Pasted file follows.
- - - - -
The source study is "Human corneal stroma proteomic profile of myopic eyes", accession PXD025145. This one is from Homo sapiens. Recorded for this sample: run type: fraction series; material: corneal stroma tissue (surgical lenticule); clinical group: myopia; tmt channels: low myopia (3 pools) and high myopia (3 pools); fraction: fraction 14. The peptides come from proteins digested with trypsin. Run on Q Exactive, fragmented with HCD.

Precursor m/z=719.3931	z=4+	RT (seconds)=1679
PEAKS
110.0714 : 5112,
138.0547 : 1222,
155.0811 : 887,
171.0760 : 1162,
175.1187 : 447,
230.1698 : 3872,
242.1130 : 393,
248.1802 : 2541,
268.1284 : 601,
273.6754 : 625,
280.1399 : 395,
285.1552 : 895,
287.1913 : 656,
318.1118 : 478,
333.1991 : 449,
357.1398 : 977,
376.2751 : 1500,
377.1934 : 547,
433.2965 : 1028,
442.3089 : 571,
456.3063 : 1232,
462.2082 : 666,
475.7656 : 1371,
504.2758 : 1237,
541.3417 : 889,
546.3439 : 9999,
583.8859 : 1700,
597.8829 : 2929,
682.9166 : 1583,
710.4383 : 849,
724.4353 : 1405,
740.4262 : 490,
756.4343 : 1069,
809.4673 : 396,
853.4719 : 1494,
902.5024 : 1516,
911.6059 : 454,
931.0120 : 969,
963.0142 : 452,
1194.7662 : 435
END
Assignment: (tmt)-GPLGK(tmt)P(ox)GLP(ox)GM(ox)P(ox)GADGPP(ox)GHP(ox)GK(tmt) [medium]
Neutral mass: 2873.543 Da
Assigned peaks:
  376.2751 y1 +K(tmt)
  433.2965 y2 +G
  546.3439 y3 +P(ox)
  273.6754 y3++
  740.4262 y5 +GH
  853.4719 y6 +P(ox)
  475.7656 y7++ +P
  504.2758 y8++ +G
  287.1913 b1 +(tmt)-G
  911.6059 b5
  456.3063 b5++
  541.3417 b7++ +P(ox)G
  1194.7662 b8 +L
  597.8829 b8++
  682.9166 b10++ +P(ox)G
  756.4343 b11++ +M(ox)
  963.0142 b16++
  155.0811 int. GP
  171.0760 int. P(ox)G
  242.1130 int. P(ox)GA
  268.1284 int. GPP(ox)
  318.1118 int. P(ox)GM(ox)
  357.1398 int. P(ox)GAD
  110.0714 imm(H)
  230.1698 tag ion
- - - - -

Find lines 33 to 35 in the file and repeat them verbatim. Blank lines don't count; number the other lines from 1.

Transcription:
710.4383 : 849,
724.4353 : 1405,
740.4262 : 490,